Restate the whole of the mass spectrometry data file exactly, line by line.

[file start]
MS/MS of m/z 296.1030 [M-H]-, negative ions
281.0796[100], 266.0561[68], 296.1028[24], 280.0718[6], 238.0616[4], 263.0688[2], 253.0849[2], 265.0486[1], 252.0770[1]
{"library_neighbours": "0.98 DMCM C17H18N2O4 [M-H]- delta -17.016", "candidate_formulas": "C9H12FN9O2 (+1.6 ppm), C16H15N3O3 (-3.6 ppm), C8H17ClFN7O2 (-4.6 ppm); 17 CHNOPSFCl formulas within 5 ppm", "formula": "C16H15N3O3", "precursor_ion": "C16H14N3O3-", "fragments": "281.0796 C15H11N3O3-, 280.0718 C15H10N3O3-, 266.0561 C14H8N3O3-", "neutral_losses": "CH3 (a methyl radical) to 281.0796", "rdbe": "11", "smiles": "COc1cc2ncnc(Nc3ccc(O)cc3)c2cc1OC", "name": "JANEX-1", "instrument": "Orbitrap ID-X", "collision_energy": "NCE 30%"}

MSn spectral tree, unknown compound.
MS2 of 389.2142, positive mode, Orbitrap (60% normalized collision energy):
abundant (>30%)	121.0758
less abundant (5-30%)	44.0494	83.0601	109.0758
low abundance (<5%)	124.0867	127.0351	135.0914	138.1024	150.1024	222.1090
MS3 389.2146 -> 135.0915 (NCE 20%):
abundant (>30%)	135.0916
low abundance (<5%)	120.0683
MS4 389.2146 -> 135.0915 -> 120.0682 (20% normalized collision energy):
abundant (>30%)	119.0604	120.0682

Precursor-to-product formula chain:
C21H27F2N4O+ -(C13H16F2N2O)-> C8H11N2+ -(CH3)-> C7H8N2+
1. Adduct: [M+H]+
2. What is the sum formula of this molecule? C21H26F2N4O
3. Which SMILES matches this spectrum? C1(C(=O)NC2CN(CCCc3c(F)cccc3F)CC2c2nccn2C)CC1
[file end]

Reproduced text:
MS/MS of m/z 296.1030 [M-H]-, negative ions
281.0796[100], 266.0561[68], 296.1028[24], 280.0718[6], 238.0616[4], 263.0688[2], 253.0849[2], 265.0486[1], 252.0770[1]
{"library_neighbours": "0.98 DMCM C17H18N2O4 [M-H]- delta -17.016", "candidate_formulas": "C9H12FN9O2 (+1.6 ppm), C16H15N3O3 (-3.6 ppm), C8H17ClFN7O2 (-4.6 ppm); 17 CHNOPSFCl formulas within 5 ppm", "formula": "C16H15N3O3", "precursor_ion": "C16H14N3O3-", "fragments": "281.0796 C15H11N3O3-, 280.0718 C15H10N3O3-, 266.0561 C14H8N3O3-", "neutral_losses": "CH3 (a methyl radical) to 281.0796", "rdbe": "11", "smiles": "COc1cc2ncnc(Nc3ccc(O)cc3)c2cc1OC", "name": "JANEX-1", "instrument": "Orbitrap ID-X", "collision_energy": "NCE 30%"}

MSn spectral tree, unknown compound.
MS2 of 389.2142, positive mode, Orbitrap (60% normalized collision energy):
abundant (>30%)	121.0758
less abundant (5-30%)	44.0494	83.0601	109.0758
low abundance (<5%)	124.0867	127.0351	135.0914	138.1024	150.1024	222.1090
MS3 389.2146 -> 135.0915 (NCE 20%):
abundant (>30%)	135.0916
low abundance (<5%)	120.0683
MS4 389.2146 -> 135.0915 -> 120.0682 (20% normalized collision energy):
abundant (>30%)	119.0604	120.0682

Precursor-to-product formula chain:
C21H27F2N4O+ -(C13H16F2N2O)-> C8H11N2+ -(CH3)-> C7H8N2+
1. Adduct: [M+H]+
2. What is the sum formula of this molecule? C21H26F2N4O
3. Which SMILES matches this spectrum? C1(C(=O)NC2CN(CCCc3c(F)cccc3F)CC2c2nccn2C)CC1